by Doctor Science
I just engulfed & devoured the new book in "James S. A. Corey" (Daniel Abraham & Ty Franck)'s Expanse series, Persepolis Rising. This work begins the final three volumes of the series, and may possibly be self-contained enough to read if you haven't read the previous volumes; I'm a poor judge. The timeline leaps ahead 30 years, to a point where most of the main characters from the earlier books are still alive but are definitely in different life stages and with personalities that have changed the way people's do as they grow and age.
Persepolis Rising brings forward two "loose ends" from earlier works: a human leader of Napoleonic ability, Winston Duarte, and the possibility that extant (living or "living") aliens are out there. There's so much going on, so many threads in play, that it's hard for me to select any non-spoilery bits to talk about. One is a sequence about how people can handle long-term PTSD, when the damage can't be truly cured but the symptoms can be managed, better or worse.
I also really like the way we can see Duarte's military genius without having every step pointed out explicitly. For instance, at the beginning [rot-13 spoilers] jr frr uvz pubbfr Pncgnva Fvatu gb or gur Tbireabe bs Zrqvan, ohg ol gur raq vg'f pyrne gb hf (gubhtu abg gb Fvatu) gung Qhnegr pubfr uvz gb snvy va cerpvfryl gur jnl ur qbrf, fb ur pna or rkrphgrq nf n cebcntnaqn zbir.
Speaking of which, for a while I was frustrated with the way Duarte fraqf uvf fuvcf va gb whfg fnl "jrypbzr onpx! lbh'er Ynpbavnaf abj" jvgubhg chggvat bhg n cebcntnaqn bcrengvba gb cer-pbaivapr fbzr bs gur cbchyngvba gb or ba uvf fvqr. Ohg gura V ernyvmrq ur pna'g yrg nalbar frr jung Ynpbavna fbpvrgl vf yvxr nurnq bs gvzr, orpnhfr gurl'q frr gur Craf (naq uvf vapernfrq yvsrfcna) naq vg jbhyq fgvssra gurve erfvfgnapr n *ybg*.
Anyway, I'm totally on board for the next book, and also looking forward to Season 3 of the TV series -- both sometime in 2018, but no dates yet.
Many of my friends need only hear the words "lesbian space pirate engineers battle rogue AI" to know that Barbary Station by R.E. Stearns is just what they're looking for. It's not a falling-in-love romance the POV characters happen to be an established f/f couple who decide becoming space pirates is the only way to deal with their student loans. Like you do.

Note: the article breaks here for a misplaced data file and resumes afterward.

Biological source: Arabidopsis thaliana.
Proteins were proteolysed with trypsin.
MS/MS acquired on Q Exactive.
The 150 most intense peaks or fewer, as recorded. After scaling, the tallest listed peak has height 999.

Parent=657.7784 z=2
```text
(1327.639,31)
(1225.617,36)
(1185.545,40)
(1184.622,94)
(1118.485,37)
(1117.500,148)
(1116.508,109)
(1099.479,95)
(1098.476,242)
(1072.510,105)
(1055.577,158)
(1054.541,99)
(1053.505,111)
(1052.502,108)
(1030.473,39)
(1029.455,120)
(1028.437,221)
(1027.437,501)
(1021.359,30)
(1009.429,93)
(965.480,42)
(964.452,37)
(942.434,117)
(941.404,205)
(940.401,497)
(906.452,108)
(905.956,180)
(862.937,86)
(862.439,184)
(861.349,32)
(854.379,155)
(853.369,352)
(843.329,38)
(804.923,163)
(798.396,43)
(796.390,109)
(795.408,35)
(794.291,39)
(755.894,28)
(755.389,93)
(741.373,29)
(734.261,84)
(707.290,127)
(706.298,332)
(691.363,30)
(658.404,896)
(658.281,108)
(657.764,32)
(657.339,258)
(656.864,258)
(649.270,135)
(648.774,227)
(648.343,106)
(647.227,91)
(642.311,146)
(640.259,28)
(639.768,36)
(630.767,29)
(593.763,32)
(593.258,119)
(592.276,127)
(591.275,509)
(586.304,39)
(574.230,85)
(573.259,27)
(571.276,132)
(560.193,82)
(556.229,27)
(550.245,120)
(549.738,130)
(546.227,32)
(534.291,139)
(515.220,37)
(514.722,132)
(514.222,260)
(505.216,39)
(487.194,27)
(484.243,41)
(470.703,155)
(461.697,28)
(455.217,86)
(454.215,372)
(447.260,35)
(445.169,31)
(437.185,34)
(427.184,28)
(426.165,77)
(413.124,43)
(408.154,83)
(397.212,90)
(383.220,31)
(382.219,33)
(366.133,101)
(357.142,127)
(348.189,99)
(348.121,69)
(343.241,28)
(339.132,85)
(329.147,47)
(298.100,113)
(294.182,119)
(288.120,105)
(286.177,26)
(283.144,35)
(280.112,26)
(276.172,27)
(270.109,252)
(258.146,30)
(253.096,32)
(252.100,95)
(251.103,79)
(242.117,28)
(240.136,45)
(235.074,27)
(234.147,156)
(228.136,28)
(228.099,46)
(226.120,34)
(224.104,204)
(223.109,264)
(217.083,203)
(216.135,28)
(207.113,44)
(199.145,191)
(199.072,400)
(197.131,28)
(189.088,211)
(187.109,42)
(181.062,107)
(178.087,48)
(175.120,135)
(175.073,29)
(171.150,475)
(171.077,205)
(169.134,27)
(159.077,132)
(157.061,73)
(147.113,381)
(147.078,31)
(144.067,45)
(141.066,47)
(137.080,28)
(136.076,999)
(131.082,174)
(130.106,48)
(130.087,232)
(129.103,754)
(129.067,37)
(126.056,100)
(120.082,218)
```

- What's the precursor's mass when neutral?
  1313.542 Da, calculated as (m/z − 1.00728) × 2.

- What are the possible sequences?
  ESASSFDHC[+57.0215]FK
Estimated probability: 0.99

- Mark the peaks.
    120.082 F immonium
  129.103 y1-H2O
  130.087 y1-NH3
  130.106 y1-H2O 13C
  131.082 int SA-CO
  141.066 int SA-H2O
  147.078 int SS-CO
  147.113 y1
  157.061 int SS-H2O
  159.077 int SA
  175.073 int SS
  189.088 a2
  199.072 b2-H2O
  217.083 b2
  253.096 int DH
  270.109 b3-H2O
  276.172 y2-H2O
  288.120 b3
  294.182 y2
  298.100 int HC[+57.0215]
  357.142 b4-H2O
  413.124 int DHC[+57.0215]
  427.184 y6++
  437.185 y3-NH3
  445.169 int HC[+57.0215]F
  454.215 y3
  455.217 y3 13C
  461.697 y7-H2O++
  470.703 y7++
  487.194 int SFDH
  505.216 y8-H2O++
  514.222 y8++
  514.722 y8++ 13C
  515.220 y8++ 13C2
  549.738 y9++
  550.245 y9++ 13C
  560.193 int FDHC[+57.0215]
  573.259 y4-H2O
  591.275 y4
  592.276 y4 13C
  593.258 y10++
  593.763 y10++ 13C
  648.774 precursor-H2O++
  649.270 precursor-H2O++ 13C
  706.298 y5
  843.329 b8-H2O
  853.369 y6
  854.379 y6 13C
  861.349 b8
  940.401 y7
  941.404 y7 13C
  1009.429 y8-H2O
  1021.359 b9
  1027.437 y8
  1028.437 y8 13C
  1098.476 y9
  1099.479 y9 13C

The plot is lively and indeed gripping (though as usual I could really use a map), but I also started to detect a theme, which can be summarized as "Some are born neurodivergent, some achieve neurodivergence, some have neurodivergence thrust upon them." Adda, the computer engineer of our couple, seems to have been born neurodivergent: she acts like someone on the autism spectrum, though her personality is never medicalized, it's just the way she is. Her partner Iridian at first seems "normal", until you realize that she's a war veteran with some kind of PTSD.
Everyone they meet on the eponymous station has been dealing with many traumatic events for at least a year -- not to mention that a number are also vets like Iridian, whose trauma is of longer standing. There is no "normal", there are only people coping (or not coping) with great stress, which doesn't leave any human brain in a "normal" state. Altogether very good, and I look forward to the next one.
And now for something completely different: The Exodus by Richard Elliott Friedman, nonfiction about the historical basis (if any) of the biblical Exodus, written by one of the great living scholars of the Hebrew Bible.
The past century or so of Near Eastern archaeology has made it quite clear that the mass exodus described in the Bible--more than a million people leaving Egypt as a group, spending a generation in Sinai, then staging a genocidal military conquest of Canaan--did not occur. Friedman argues that there was an Exodus, but that it was of a much smaller group: the Levites.
Friedman argues that the Levites were a group of Hebrews in Egypt who left, crossed the desert, came to the kingdoms of Judah and Israel, and became teachers and priests. They were "adopted" as a Tribe (given a backstory and ancestor), though originally their name levi meant something like "resident alien".
Friedman doesn't think the evidence is clear about whether the Levites got the idea of monotheism from people in Egypt (possibly followers of Akhenaten's long-suppressed Atenism), from Midians (in their land in northwest Arabian Peninsula, or wandering around in Sinai or Egypt), or if they came up with it themselves. The important point is that radical monotheism became linked with a moral imperative to care for the stranger, the alien, and the slave, "because you were slaves in Egypt." And that made all the difference.